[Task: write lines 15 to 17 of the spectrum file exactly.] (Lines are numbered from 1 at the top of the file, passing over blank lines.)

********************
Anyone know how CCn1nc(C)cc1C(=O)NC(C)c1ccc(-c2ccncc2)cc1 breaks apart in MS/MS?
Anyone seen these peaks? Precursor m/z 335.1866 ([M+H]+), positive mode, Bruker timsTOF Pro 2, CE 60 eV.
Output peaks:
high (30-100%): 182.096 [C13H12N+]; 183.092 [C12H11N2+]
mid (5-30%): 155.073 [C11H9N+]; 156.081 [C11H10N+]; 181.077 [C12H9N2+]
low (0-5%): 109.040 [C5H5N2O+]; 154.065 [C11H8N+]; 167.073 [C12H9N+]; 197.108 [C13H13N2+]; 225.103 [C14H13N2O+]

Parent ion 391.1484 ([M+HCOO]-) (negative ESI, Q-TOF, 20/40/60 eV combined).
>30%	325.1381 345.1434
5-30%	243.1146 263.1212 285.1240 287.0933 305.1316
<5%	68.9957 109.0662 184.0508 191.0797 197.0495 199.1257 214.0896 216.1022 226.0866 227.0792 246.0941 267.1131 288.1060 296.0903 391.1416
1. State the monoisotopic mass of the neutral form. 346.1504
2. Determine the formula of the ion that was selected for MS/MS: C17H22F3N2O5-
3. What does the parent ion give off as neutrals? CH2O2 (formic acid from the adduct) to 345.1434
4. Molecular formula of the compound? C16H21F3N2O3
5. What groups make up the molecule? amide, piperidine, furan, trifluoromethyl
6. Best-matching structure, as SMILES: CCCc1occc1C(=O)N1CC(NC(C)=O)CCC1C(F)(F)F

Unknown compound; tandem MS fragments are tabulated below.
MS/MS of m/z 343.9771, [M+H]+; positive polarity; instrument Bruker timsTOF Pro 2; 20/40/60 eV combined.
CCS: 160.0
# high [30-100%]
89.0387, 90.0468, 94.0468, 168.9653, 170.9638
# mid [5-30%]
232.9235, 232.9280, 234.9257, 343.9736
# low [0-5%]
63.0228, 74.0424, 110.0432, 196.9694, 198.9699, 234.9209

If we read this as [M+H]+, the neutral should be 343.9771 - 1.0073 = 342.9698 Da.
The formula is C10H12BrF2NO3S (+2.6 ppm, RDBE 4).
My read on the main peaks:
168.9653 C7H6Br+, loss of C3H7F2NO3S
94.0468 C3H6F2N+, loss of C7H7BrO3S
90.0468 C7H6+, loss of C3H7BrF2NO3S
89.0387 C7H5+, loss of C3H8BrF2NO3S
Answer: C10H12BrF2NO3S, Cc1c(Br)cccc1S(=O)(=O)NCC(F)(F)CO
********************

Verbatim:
5. What groups make up the molecule? amide, piperidine, furan, trifluoromethyl
6. Best-matching structure, as SMILES: CCCc1occc1C(=O)N1CC(NC(C)=O)CCC1C(F)(F)F

Unknown compound; tandem MS fragments are tabulated below.